12:53PM – Okay, I have to be honest: my enthusiasm has faded. I’m glad this read-a-thon got me through the first volume of The Balkan Trilogy, but now I am just tired and, bah, read-a-thons! Still, you know: I am finally moving on that trilogy, which I’ve been “reading” for months now, and that’s worth something.
Filed under: YA Lit | Tags: alanna, aliens ate my homework, book, books, bruce coville, hannah moskowitz, lioness quartet, literature, nina tanleven, reading, roald dahl, tamora pierce, young adult literature
Months ago Tamora Pierce wrote a piece on her blog responding to those people who think that, far from there not being enough strong female characters in young adult books, there are too many. Before reading her post it had never occurred to me that people might think there aren’t enough young adult books written with male characters. Is this a sign that things have changed? When I was growing up I read Nancy Drew and The Babysitter’s Club, for sure, but my favorite books were by Bruce Coville and Roald Dahl, were from the Indian in the Cupboard series. They were, in short, books with largely male leads, and this wasn’t something that ever struck me or bothered me. That they were boys and I was a girl was a moot point, and frankly I never thought I couldn’t do anything in those books simply because I was female.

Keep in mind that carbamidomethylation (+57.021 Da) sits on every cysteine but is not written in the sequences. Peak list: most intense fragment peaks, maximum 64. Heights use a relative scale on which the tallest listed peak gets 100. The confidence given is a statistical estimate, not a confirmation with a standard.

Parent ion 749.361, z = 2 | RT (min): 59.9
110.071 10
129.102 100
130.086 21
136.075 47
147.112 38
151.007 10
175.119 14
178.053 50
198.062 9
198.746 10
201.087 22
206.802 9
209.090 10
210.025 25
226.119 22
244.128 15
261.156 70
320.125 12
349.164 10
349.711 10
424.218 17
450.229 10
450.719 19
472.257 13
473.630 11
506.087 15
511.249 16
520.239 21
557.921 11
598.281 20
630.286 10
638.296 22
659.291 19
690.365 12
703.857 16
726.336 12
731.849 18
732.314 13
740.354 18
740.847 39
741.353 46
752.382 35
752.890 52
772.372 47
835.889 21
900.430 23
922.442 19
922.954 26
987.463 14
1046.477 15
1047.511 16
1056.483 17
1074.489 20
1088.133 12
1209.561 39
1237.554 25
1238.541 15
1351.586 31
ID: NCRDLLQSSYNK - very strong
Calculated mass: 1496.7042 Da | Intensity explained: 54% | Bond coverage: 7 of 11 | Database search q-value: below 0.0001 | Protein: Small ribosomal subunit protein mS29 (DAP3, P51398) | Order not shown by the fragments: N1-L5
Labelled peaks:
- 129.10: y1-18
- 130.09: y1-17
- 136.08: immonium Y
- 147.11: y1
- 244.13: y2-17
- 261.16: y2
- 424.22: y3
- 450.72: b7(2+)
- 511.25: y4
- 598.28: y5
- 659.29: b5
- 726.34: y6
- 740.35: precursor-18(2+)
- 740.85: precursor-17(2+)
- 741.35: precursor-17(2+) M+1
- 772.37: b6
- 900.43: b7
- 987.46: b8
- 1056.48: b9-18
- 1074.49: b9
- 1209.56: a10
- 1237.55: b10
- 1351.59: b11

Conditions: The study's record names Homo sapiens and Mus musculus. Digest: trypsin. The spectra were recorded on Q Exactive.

Pierce wrote her post in response to a post by Hannah Moskowitz. The two are on different sides of the issue; Pierce writes books with female leads, and Moskowitz writes with male leads and argues that we need more young adult books that appeal to male readers. What I want to say on this can’t be said in one post; working as a teacher and building a library and thinking about the types of books that will appeal to my students, male and female, has had a way of putting everything I want to say about young adult literature on steroids.
So I’ll start with some questions, that grow out of my own life and my reading habits and where I’ve ended up as a result of them. In the next couple posts I do on this topic you’ll probably notice that my thoughts are confused and contradictory enough that few of the things I write here have any real impact on what I think about young adult literature today.